Hymns are useful evidence of religious practice. Hymns are a basic element of personal devotion, but at the same time the compilation of the hymnbook is carefully monitored by church leaders and the performance of hymns is modeled during the sessions of General Conference and other broadcasts, so hymns lie somewhere between high theology and lived religion. Our hymnbook provides an insight not quite like any other source on what Latter-day Saints believe.
And the hymns of the church are strongly apocalyptic. Keep in mind, however, that “apocalyptic” does not simply mean the belief that the world is ending tomorrow. There is also no agreement about some benign “eschatology” to contrast with sinister “apocalypticism”; as far as scholarship goes, it’s all just one form or another of apocalypticism (much as the proper term for someone who believes that God brought the universe into its present form through the Big Bang and natural selection is “creationist”).
A hymn can be apocalyptic in a number of ways:
- It can of course make specific reference to the Second Coming, as does “The Spirit of God” (2): “And Ephraim be crowned with his blessing in Zion, As Jesus descends with his chariot of fire.”
- A hymn can also refer to other events that are generally understood to be part of the Latter-day Saint version of the Christian end-time drama, such as a finite succession of dispensations or the preaching of the gospel to the whole world. This context gives “Hark, All Ye Nations!” (264) and many other missionary-themed hymns an apocalyptic element (“Chosen by God to serve him below, To every land and people we’ll go”).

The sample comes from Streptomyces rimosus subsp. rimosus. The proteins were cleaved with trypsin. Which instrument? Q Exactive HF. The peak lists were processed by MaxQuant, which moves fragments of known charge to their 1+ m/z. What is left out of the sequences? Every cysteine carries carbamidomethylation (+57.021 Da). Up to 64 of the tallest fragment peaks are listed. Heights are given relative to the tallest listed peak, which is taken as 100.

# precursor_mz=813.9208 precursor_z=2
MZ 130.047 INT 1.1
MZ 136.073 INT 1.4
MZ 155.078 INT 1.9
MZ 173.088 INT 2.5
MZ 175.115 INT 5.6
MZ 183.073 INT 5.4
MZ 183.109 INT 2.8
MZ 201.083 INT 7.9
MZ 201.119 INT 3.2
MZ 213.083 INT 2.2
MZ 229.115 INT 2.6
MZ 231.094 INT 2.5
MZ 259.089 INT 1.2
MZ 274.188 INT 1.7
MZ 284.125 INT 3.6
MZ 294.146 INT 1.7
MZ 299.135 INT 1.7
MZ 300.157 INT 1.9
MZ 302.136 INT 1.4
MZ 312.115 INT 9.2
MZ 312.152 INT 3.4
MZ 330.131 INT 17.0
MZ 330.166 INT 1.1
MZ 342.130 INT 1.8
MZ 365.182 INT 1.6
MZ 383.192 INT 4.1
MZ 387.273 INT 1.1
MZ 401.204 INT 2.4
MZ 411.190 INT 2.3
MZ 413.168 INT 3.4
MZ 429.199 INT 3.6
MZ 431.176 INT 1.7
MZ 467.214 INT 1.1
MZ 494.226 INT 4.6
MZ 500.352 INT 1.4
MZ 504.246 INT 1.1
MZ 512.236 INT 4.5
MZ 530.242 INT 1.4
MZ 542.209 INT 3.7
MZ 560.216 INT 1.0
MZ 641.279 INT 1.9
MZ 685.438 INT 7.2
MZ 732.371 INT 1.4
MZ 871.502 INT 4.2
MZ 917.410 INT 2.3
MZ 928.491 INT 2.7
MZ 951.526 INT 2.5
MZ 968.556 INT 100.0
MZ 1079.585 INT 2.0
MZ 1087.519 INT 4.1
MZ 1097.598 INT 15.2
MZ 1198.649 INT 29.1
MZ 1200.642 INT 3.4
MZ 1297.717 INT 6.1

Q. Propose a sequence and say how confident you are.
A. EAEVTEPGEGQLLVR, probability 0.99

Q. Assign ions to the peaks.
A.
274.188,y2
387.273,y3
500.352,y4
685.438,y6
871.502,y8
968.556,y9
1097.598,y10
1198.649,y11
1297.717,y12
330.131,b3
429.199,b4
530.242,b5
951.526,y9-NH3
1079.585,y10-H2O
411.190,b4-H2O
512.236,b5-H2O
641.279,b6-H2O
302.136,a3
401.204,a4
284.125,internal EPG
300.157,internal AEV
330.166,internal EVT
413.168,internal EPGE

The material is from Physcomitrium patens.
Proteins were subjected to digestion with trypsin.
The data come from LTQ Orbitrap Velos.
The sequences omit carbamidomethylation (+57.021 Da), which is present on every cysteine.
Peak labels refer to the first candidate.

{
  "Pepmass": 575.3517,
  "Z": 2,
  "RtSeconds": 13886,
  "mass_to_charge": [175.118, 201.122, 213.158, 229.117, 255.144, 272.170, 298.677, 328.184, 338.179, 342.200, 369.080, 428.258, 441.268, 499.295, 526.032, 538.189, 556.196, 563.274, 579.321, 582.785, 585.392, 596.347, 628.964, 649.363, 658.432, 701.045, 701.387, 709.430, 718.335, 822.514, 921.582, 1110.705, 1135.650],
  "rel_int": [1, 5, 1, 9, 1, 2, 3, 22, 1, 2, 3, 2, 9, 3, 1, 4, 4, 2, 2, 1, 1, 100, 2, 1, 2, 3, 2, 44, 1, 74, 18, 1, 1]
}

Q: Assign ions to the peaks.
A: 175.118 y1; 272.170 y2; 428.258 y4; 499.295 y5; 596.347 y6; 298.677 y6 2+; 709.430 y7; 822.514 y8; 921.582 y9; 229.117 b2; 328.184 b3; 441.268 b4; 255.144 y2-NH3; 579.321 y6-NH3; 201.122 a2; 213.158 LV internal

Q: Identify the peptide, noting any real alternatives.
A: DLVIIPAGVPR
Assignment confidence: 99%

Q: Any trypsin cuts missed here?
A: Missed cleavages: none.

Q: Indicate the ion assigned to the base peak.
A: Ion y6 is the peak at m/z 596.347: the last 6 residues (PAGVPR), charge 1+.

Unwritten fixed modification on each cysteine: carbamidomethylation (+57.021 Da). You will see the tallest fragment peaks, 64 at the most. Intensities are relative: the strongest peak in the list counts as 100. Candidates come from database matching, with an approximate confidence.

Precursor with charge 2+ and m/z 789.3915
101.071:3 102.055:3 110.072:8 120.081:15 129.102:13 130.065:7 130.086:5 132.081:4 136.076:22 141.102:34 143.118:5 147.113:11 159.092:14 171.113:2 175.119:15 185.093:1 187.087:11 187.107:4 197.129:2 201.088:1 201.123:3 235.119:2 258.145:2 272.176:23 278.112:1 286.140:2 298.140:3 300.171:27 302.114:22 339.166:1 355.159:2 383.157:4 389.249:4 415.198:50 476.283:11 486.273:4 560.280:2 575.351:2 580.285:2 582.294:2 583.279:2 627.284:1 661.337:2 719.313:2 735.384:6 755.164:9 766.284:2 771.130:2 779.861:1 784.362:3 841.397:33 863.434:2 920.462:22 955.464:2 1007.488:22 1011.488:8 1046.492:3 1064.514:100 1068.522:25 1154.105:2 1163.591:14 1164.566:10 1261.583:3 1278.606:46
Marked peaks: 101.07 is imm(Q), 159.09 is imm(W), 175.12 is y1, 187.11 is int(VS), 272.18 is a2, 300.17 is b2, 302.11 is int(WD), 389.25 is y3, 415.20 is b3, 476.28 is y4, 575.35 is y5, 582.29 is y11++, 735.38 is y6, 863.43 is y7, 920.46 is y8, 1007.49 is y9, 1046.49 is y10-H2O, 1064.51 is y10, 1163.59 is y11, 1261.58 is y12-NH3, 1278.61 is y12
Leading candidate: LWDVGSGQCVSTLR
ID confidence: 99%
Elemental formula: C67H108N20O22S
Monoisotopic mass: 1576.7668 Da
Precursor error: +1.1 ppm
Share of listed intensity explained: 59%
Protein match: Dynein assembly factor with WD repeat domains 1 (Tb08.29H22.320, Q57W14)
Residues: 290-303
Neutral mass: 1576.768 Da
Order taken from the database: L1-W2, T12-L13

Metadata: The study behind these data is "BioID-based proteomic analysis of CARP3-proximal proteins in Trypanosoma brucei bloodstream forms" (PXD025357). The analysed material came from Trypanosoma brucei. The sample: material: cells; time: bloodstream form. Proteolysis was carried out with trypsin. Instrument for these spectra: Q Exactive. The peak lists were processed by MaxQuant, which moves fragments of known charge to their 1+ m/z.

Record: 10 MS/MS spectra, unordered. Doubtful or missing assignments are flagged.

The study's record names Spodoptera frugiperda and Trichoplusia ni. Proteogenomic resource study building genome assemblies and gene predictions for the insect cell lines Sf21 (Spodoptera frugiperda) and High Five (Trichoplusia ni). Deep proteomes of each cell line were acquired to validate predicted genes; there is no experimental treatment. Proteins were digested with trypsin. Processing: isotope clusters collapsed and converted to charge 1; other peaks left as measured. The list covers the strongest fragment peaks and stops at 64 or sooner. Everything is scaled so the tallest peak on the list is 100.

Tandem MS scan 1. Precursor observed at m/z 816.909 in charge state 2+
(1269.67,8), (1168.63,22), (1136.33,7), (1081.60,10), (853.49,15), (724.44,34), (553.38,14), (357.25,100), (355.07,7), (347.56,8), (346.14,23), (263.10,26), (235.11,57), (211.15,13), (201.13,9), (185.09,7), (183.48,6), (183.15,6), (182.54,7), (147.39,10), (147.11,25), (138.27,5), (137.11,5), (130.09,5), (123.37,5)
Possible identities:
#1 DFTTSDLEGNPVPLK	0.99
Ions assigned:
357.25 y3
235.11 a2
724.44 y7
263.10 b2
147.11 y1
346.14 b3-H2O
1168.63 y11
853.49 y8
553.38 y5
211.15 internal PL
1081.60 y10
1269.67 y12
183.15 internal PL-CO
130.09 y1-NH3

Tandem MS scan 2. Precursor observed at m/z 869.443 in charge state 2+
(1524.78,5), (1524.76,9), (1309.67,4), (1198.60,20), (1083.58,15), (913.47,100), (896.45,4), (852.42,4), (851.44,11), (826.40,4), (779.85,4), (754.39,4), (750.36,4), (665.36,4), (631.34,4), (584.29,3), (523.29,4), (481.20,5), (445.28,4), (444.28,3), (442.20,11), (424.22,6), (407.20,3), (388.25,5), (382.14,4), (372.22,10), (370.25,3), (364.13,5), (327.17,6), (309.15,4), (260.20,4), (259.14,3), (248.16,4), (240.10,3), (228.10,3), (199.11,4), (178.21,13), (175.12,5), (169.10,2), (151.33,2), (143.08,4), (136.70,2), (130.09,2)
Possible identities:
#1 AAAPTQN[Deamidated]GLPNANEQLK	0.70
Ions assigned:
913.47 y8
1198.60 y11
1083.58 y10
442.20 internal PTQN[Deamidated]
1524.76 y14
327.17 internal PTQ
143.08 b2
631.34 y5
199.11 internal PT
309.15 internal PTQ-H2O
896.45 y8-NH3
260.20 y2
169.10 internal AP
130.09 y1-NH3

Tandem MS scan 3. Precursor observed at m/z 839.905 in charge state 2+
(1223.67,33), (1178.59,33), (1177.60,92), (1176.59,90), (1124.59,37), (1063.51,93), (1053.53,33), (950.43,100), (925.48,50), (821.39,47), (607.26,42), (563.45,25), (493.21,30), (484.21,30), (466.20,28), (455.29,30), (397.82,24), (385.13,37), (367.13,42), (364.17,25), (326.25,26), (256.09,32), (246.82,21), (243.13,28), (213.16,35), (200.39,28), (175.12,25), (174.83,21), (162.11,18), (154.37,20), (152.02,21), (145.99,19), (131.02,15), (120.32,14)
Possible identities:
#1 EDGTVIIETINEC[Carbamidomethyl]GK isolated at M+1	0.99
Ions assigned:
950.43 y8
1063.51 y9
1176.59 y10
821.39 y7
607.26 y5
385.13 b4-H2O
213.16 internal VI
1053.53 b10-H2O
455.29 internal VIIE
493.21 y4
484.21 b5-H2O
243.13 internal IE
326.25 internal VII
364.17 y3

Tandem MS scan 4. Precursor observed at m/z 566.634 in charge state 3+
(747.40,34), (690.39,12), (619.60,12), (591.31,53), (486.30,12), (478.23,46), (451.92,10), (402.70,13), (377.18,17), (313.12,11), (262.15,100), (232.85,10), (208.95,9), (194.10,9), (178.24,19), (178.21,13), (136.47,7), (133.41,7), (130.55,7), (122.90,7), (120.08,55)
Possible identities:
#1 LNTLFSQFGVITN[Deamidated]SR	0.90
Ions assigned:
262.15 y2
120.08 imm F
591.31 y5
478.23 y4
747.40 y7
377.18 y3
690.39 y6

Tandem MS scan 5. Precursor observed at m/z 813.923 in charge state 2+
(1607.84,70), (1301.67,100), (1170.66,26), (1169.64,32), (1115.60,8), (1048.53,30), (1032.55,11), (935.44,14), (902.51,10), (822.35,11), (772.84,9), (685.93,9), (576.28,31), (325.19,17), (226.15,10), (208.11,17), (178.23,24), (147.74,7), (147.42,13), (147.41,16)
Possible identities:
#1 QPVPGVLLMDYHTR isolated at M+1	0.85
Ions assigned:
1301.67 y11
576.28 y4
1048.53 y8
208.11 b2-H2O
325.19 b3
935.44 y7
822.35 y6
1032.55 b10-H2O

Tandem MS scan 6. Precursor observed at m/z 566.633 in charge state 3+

- A hymn also counts as apocalyptic if it refers to divine rule, Christ’s return, or the final judgment as things that will be experienced on earth and in history, rather than being deferred to a postmortal heavenly existence. A good example is “High on the Mountain Top” (5), which doesn’t describe the world’s end, but instead the intrusion of God into history: God remembers his ancient promises, unfurls truth’s standard on Zion’s hill for all the world to see, fills his house there with his glory, and extends his law over the entire earth.
With that in mind, what portion of our current hymnbook is in some sense apocalyptic? By my count, around 40% (138 out of 341 hymns, including choral arrangements) have at least one apocalyptic allusion. The hymns with apocalyptic notes include sacrament hymns (“Jesus, Once of Humble Birth” , with the line “Now he comes on earth to reign”) and Christmas carols (“Joy to the World” , with the line “He’ll come and make the blessings flow”).
There are of course edge cases, and people can reasonably disagree with how I decided whether some passage or another counted as apocalyptic. Is every reference to “latter days” necessarily apocalyptic? (Yes, I would argue, it is, because the “latter days” are embedded in a framework of salvation history that knows only three events, the Creation, the Crucifixion, and the Second Coming, and if you situate yourself later than the meridian of time, your only option is to anchor events somewhere along the final approach toward the Last Days. In our other religious framework for measuring cosmological times, the succession of dispensations, “latter days” still lands you at the end of the story.)
However loose or strict the criteria, apocalyptic hymns are unquestionably common and include many of the most popular and frequently sung hymns. With a hymnbook revision underway, will apocalyptic texts become less common? Considering that three of the topics where the church is particularly interested in new music are the Restoration of the Gospel, the Gathering of Israel, and the Second Coming, the answer is: These are unlikely to be the last days of apocalypticism in our hymnbook.